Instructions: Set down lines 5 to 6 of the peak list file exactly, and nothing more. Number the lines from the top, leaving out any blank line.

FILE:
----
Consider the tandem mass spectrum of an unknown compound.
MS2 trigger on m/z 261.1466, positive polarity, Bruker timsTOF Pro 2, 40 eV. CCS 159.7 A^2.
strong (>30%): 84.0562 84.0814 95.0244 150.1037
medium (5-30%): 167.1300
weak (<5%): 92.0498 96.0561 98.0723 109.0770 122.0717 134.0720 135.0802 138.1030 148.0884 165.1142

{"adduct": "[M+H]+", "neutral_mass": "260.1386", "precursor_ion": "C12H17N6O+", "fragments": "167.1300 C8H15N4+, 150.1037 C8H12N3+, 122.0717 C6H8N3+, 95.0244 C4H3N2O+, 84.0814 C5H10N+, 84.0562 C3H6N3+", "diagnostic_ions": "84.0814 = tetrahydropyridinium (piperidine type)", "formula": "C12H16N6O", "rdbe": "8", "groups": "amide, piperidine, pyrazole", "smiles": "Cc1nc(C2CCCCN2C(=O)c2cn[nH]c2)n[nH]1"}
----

weak (<5%): 92.0498 96.0561 98.0723 109.0770 122.0717 134.0720 135.0802 138.1030 148.0884 165.1142

{"adduct": "[M+H]+", "neutral_mass": "260.1386", "precursor_ion": "C12H17N6O+", "fragments": "167.1300 C8H15N4+, 150.1037 C8H12N3+, 122.0717 C6H8N3+, 95.0244 C4H3N2O+, 84.0814 C5H10N+, 84.0562 C3H6N3+", "diagnostic_ions": "84.0814 = tetrahydropyridinium (piperidine type)", "formula": "C12H16N6O", "rdbe": "8", "groups": "amide, piperidine, pyrazole", "smiles": "Cc1nc(C2CCCCN2C(=O)c2cn[nH]c2)n[nH]1"}